A good friend once called me an endotherm, which is pretty much the coolest thing I have ever been called. We were discussing things we enjoy, swimming in cold water for me, cycling up mountains for him. Endotherms adapt to change by maintaining their body temperature, independent of their environment: not changing is key to their survival. They thrive in cold weather. Swimming now in October, in water that is changing its temperature daily, I started thinking about my own changes, and how I need to adapt if I am to thrive.
This has been a week of change on my PhD journey. It’s taken 18 months between wanting to do a PhD, and actually starting one. Last week I finally left my job, after a five month resignation period, a job I have been in for nearly ten years. A long time to be doing anything, really, certainly the longest in any job I have been lucky enough to have. In that time people I love came and went: the birth of my son, the death of my father. I did a lot of growing up in that job and learned how to (sometimes) balance the changes that came along. High tides and low tides.
But right now, this week, I feel like I am swimming between the tides. I’m neither one thing nor the other, and although this change is short-lived, it’s brand new. It’s a strange change, too, no longer owning the job title I once had. When people ask me what I do, I have to think carefully before I answer. My work identity has changed, too.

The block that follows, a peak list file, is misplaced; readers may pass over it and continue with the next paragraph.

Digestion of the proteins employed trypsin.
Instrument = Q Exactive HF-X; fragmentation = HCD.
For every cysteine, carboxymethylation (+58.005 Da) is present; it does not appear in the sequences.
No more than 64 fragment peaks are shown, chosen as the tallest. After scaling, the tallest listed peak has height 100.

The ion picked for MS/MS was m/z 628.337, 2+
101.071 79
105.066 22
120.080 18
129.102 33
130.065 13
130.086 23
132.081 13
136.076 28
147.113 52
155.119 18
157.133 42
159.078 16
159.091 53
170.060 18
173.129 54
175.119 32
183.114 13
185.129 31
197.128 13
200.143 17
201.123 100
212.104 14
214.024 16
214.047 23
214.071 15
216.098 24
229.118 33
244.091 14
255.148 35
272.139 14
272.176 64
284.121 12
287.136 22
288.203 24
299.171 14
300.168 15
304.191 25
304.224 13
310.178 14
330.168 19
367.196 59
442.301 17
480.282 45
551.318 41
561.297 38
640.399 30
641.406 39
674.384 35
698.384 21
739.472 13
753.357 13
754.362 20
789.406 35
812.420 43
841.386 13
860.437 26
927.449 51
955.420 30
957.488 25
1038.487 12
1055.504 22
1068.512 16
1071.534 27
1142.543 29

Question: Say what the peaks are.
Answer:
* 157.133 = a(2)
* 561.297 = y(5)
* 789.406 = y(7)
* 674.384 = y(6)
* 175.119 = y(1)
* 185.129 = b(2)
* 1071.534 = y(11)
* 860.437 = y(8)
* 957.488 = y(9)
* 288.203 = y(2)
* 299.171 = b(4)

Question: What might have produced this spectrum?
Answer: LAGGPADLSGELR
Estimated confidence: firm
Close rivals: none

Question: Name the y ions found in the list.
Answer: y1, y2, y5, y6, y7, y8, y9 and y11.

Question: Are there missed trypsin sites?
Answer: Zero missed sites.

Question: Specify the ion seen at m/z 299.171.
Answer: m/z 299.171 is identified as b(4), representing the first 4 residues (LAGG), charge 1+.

So what exactly does change when you step out of one life and into another? How do you exist between the tides as you become backwash? Life as an almost PhD student has comprised mainly of me walking a lot and reading other people’s PhD’s. I have read Sara Ahmed’s and c n lester’s incredible new books, and drawn up study schedules to ring fence the forty hours a week the PhD needs. I promised I would still see my family at the weekend, and made my friends promise to count me in for Christmas drinks. I once again have an NUS card, something not in my possession since the early 90’s, and my once former purple staff card has changed to a new, blue student one. The house is decluttered to ward off future procrastination, and my pens are lined up.
This may not be the longest blog, but it’s an important one, one which will help to remind me how I felt about the changes ahead. Perhaps it will serve as a measure of how I adapted to my new environment, and thrived on the changes I made.
Swimming between the tides, I will remember to be grateful for them.